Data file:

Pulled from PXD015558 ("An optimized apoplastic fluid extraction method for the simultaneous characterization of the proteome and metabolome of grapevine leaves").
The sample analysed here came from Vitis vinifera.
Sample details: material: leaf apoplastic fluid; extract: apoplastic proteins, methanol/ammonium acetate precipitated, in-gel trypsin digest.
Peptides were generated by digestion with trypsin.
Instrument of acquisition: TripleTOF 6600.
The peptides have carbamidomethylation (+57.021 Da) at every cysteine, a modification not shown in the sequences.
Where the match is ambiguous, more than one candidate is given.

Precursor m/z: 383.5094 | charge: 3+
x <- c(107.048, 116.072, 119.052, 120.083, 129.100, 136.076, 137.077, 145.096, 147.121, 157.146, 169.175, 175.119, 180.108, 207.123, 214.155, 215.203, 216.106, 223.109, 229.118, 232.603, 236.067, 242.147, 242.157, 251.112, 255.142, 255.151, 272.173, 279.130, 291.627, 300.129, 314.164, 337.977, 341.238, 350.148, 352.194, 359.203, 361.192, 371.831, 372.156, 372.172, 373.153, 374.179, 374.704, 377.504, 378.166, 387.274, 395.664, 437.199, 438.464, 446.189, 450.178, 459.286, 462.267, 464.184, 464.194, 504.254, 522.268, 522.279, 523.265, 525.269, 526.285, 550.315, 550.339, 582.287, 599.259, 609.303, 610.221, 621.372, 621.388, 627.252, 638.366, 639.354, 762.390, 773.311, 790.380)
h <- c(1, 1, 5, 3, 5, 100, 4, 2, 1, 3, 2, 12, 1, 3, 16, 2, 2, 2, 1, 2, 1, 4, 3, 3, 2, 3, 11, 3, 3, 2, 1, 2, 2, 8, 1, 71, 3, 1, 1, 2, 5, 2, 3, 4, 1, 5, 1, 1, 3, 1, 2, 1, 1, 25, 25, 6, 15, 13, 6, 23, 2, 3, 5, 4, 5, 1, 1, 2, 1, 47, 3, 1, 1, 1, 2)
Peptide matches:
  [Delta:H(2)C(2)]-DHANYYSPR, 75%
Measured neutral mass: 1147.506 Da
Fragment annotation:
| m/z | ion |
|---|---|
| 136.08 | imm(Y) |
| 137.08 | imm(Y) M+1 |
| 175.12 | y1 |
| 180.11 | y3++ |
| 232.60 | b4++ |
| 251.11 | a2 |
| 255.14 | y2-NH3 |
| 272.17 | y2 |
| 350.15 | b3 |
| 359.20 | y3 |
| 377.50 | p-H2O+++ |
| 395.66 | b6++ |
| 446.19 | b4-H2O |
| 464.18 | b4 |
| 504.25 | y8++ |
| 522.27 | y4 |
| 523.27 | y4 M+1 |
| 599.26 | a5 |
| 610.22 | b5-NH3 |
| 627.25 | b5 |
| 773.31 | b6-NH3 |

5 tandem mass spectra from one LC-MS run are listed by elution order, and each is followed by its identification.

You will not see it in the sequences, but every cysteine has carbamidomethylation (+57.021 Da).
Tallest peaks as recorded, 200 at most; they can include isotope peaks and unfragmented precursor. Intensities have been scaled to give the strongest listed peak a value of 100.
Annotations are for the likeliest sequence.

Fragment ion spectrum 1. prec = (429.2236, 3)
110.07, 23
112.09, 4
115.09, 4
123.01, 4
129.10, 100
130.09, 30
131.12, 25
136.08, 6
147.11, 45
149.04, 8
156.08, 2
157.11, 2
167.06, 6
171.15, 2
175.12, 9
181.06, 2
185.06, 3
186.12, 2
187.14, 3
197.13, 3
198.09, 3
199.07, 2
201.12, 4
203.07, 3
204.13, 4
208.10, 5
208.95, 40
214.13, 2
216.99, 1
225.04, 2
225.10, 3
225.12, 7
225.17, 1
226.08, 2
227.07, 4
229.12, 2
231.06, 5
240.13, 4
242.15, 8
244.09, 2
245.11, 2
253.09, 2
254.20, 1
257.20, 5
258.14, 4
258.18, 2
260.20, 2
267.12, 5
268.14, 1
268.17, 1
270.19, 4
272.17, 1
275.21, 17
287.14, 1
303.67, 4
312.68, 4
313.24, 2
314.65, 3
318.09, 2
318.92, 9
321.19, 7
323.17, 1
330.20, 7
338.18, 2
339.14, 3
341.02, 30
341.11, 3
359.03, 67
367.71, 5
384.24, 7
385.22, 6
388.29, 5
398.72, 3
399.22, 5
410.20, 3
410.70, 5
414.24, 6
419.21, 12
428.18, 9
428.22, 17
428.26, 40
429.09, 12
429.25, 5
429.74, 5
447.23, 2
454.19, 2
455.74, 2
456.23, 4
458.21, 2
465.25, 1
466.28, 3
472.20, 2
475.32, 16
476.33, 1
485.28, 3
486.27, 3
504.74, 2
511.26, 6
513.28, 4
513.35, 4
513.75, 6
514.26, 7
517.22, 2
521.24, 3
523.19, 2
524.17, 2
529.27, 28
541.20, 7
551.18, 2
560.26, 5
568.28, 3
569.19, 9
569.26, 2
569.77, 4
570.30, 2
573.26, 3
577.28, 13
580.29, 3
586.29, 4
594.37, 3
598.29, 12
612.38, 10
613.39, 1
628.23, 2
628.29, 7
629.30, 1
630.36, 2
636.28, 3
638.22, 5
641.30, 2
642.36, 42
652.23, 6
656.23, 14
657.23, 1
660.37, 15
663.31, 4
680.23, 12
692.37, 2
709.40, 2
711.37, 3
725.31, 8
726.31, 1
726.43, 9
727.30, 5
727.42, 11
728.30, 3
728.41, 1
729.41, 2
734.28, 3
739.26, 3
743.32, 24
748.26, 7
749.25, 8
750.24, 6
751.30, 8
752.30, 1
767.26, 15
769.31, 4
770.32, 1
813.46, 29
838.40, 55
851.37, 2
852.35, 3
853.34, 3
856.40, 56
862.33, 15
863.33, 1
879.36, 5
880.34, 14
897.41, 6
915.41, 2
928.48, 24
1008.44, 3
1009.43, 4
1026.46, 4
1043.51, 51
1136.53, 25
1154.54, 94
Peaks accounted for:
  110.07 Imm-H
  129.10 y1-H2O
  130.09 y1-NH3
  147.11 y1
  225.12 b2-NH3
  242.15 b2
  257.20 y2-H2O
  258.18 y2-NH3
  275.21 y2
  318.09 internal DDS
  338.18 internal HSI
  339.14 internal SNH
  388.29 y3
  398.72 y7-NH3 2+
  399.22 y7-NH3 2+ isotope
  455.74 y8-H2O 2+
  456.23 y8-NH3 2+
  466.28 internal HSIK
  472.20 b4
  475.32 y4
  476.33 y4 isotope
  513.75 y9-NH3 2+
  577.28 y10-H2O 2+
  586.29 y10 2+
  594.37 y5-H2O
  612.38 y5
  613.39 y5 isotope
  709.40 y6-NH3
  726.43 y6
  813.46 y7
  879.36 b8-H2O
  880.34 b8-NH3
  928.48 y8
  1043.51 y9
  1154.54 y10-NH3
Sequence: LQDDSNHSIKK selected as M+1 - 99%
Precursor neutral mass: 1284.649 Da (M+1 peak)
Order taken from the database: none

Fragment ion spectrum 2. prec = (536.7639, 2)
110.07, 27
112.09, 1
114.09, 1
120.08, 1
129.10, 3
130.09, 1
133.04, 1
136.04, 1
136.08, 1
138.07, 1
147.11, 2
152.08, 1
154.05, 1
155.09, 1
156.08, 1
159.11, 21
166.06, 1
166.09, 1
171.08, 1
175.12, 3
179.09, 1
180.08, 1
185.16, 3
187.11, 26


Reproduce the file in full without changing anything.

Pulled from PXD015558 ("An optimized apoplastic fluid extraction method for the simultaneous characterization of the proteome and metabolome of grapevine leaves").
The sample analysed here came from Vitis vinifera.
Sample details: material: leaf apoplastic fluid; extract: apoplastic proteins, methanol/ammonium acetate precipitated, in-gel trypsin digest.
Peptides were generated by digestion with trypsin.
Instrument of acquisition: TripleTOF 6600.
The peptides have carbamidomethylation (+57.021 Da) at every cysteine, a modification not shown in the sequences.
Where the match is ambiguous, more than one candidate is given.

Precursor m/z: 383.5094 | charge: 3+
x <- c(107.048, 116.072, 119.052, 120.083, 129.100, 136.076, 137.077, 145.096, 147.121, 157.146, 169.175, 175.119, 180.108, 207.123, 214.155, 215.203, 216.106, 223.109, 229.118, 232.603, 236.067, 242.147, 242.157, 251.112, 255.142, 255.151, 272.173, 279.130, 291.627, 300.129, 314.164, 337.977, 341.238, 350.148, 352.194, 359.203, 361.192, 371.831, 372.156, 372.172, 373.153, 374.179, 374.704, 377.504, 378.166, 387.274, 395.664, 437.199, 438.464, 446.189, 450.178, 459.286, 462.267, 464.184, 464.194, 504.254, 522.268, 522.279, 523.265, 525.269, 526.285, 550.315, 550.339, 582.287, 599.259, 609.303, 610.221, 621.372, 621.388, 627.252, 638.366, 639.354, 762.390, 773.311, 790.380)
h <- c(1, 1, 5, 3, 5, 100, 4, 2, 1, 3, 2, 12, 1, 3, 16, 2, 2, 2, 1, 2, 1, 4, 3, 3, 2, 3, 11, 3, 3, 2, 1, 2, 2, 8, 1, 71, 3, 1, 1, 2, 5, 2, 3, 4, 1, 5, 1, 1, 3, 1, 2, 1, 1, 25, 25, 6, 15, 13, 6, 23, 2, 3, 5, 4, 5, 1, 1, 2, 1, 47, 3, 1, 1, 1, 2)
Peptide matches:
  [Delta:H(2)C(2)]-DHANYYSPR, 75%
Measured neutral mass: 1147.506 Da
Fragment annotation:
| m/z | ion |
|---|---|
| 136.08 | imm(Y) |
| 137.08 | imm(Y) M+1 |
| 175.12 | y1 |
| 180.11 | y3++ |
| 232.60 | b4++ |
| 251.11 | a2 |
| 255.14 | y2-NH3 |
| 272.17 | y2 |
| 350.15 | b3 |
| 359.20 | y3 |
| 377.50 | p-H2O+++ |
| 395.66 | b6++ |
| 446.19 | b4-H2O |
| 464.18 | b4 |
| 504.25 | y8++ |
| 522.27 | y4 |
| 523.27 | y4 M+1 |
| 599.26 | a5 |
| 610.22 | b5-NH3 |
| 627.25 | b5 |
| 773.31 | b6-NH3 |

5 tandem mass spectra from one LC-MS run are listed by elution order, and each is followed by its identification.

You will not see it in the sequences, but every cysteine has carbamidomethylation (+57.021 Da).
Tallest peaks as recorded, 200 at most; they can include isotope peaks and unfragmented precursor. Intensities have been scaled to give the strongest listed peak a value of 100.
Annotations are for the likeliest sequence.

Fragment ion spectrum 1. prec = (429.2236, 3)
110.07, 23
112.09, 4
115.09, 4
123.01, 4
129.10, 100
130.09, 30
131.12, 25
136.08, 6
147.11, 45
149.04, 8
156.08, 2
157.11, 2
167.06, 6
171.15, 2
175.12, 9
181.06, 2
185.06, 3
186.12, 2
187.14, 3
197.13, 3
198.09, 3
199.07, 2
201.12, 4
203.07, 3
204.13, 4
208.10, 5
208.95, 40
214.13, 2
216.99, 1
225.04, 2
225.10, 3
225.12, 7
225.17, 1
226.08, 2
227.07, 4
229.12, 2
231.06, 5
240.13, 4
242.15, 8
244.09, 2
245.11, 2
253.09, 2
254.20, 1
257.20, 5
258.14, 4
258.18, 2
260.20, 2
267.12, 5
268.14, 1
268.17, 1
270.19, 4
272.17, 1
275.21, 17
287.14, 1
303.67, 4
312.68, 4
313.24, 2
314.65, 3
318.09, 2
318.92, 9
321.19, 7
323.17, 1
330.20, 7
338.18, 2
339.14, 3
341.02, 30
341.11, 3
359.03, 67
367.71, 5
384.24, 7
385.22, 6
388.29, 5
398.72, 3
399.22, 5
410.20, 3
410.70, 5
414.24, 6
419.21, 12
428.18, 9
428.22, 17
428.26, 40
429.09, 12
429.25, 5
429.74, 5
447.23, 2
454.19, 2
455.74, 2
456.23, 4
458.21, 2
465.25, 1
466.28, 3
472.20, 2
475.32, 16
476.33, 1
485.28, 3
486.27, 3
504.74, 2
511.26, 6
513.28, 4
513.35, 4
513.75, 6
514.26, 7
517.22, 2
521.24, 3
523.19, 2
524.17, 2
529.27, 28
541.20, 7
551.18, 2
560.26, 5
568.28, 3
569.19, 9
569.26, 2
569.77, 4
570.30, 2
573.26, 3
577.28, 13
580.29, 3
586.29, 4
594.37, 3
598.29, 12
612.38, 10
613.39, 1
628.23, 2
628.29, 7
629.30, 1
630.36, 2
636.28, 3
638.22, 5
641.30, 2
642.36, 42
652.23, 6
656.23, 14
657.23, 1
660.37, 15
663.31, 4
680.23, 12
692.37, 2
709.40, 2
711.37, 3
725.31, 8
726.31, 1
726.43, 9
727.30, 5
727.42, 11
728.30, 3
728.41, 1
729.41, 2
734.28, 3
739.26, 3
743.32, 24
748.26, 7
749.25, 8
750.24, 6
751.30, 8
752.30, 1
767.26, 15
769.31, 4
770.32, 1
813.46, 29
838.40, 55
851.37, 2
852.35, 3
853.34, 3
856.40, 56
862.33, 15
863.33, 1
879.36, 5
880.34, 14
897.41, 6
915.41, 2
928.48, 24
1008.44, 3
1009.43, 4
1026.46, 4
1043.51, 51
1136.53, 25
1154.54, 94
Peaks accounted for:
  110.07 Imm-H
  129.10 y1-H2O
  130.09 y1-NH3
  147.11 y1
  225.12 b2-NH3
  242.15 b2
  257.20 y2-H2O
  258.18 y2-NH3
  275.21 y2
  318.09 internal DDS
  338.18 internal HSI
  339.14 internal SNH
  388.29 y3
  398.72 y7-NH3 2+
  399.22 y7-NH3 2+ isotope
  455.74 y8-H2O 2+
  456.23 y8-NH3 2+
  466.28 internal HSIK
  472.20 b4
  475.32 y4
  476.33 y4 isotope
  513.75 y9-NH3 2+
  577.28 y10-H2O 2+
  586.29 y10 2+
  594.37 y5-H2O
  612.38 y5
  613.39 y5 isotope
  709.40 y6-NH3
  726.43 y6
  813.46 y7
  879.36 b8-H2O
  880.34 b8-NH3
  928.48 y8
  1043.51 y9
  1154.54 y10-NH3
Sequence: LQDDSNHSIKK selected as M+1 - 99%
Precursor neutral mass: 1284.649 Da (M+1 peak)
Order taken from the database: none

Fragment ion spectrum 2. prec = (536.7639, 2)
110.07, 27
112.09, 1
114.09, 1
120.08, 1
129.10, 3
130.09, 1
133.04, 1
136.04, 1
136.08, 1
138.07, 1
147.11, 2
152.08, 1
154.05, 1
155.09, 1
156.08, 1
159.11, 21
166.06, 1
166.09, 1
171.08, 1
175.12, 3
179.09, 1
180.08, 1
185.16, 3
187.11, 26